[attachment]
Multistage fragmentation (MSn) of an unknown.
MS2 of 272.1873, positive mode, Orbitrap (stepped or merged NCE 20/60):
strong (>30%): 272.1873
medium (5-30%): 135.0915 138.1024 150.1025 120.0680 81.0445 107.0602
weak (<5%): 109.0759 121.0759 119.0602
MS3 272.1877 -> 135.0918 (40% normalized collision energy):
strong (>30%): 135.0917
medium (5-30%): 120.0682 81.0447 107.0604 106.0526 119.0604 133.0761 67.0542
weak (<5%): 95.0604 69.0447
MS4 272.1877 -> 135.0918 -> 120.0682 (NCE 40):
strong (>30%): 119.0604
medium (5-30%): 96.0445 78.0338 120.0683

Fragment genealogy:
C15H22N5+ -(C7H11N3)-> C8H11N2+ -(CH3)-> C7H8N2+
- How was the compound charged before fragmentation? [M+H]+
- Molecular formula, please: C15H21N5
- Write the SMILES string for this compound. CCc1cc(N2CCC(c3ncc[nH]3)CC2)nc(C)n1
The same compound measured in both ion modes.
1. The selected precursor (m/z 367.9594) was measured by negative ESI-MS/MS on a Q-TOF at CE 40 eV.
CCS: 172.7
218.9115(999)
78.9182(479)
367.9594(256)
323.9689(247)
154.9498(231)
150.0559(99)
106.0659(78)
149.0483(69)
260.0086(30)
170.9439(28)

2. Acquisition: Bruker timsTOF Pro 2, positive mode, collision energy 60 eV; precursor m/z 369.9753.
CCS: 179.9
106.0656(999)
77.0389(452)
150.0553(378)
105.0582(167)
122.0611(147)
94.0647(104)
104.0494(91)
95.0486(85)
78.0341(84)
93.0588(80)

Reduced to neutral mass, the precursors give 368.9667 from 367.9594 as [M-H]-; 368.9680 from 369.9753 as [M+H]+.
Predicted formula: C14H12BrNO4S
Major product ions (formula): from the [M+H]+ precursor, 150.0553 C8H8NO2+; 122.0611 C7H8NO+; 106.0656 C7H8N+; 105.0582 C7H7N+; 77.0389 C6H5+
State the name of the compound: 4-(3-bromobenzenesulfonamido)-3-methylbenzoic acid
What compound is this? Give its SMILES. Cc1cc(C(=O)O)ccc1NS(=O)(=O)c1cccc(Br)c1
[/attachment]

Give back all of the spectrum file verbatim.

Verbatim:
Multistage fragmentation (MSn) of an unknown.
MS2 of 272.1873, positive mode, Orbitrap (stepped or merged NCE 20/60):
strong (>30%): 272.1873
medium (5-30%): 135.0915 138.1024 150.1025 120.0680 81.0445 107.0602
weak (<5%): 109.0759 121.0759 119.0602
MS3 272.1877 -> 135.0918 (40% normalized collision energy):
strong (>30%): 135.0917
medium (5-30%): 120.0682 81.0447 107.0604 106.0526 119.0604 133.0761 67.0542
weak (<5%): 95.0604 69.0447
MS4 272.1877 -> 135.0918 -> 120.0682 (NCE 40):
strong (>30%): 119.0604
medium (5-30%): 96.0445 78.0338 120.0683

Fragment genealogy:
C15H22N5+ -(C7H11N3)-> C8H11N2+ -(CH3)-> C7H8N2+
- How was the compound charged before fragmentation? [M+H]+
- Molecular formula, please: C15H21N5
- Write the SMILES string for this compound. CCc1cc(N2CCC(c3ncc[nH]3)CC2)nc(C)n1
The same compound measured in both ion modes.
1. The selected precursor (m/z 367.9594) was measured by negative ESI-MS/MS on a Q-TOF at CE 40 eV.
CCS: 172.7
218.9115(999)
78.9182(479)
367.9594(256)
323.9689(247)
154.9498(231)
150.0559(99)
106.0659(78)
149.0483(69)
260.0086(30)
170.9439(28)

2. Acquisition: Bruker timsTOF Pro 2, positive mode, collision energy 60 eV; precursor m/z 369.9753.
CCS: 179.9
106.0656(999)
77.0389(452)
150.0553(378)
105.0582(167)
122.0611(147)
94.0647(104)
104.0494(91)
95.0486(85)
78.0341(84)
93.0588(80)

Reduced to neutral mass, the precursors give 368.9667 from 367.9594 as [M-H]-; 368.9680 from 369.9753 as [M+H]+.
Predicted formula: C14H12BrNO4S
Major product ions (formula): from the [M+H]+ precursor, 150.0553 C8H8NO2+; 122.0611 C7H8NO+; 106.0656 C7H8N+; 105.0582 C7H7N+; 77.0389 C6H5+
State the name of the compound: 4-(3-bromobenzenesulfonamido)-3-methylbenzoic acid
What compound is this? Give its SMILES. Cc1cc(C(=O)O)ccc1NS(=O)(=O)c1cccc(Br)c1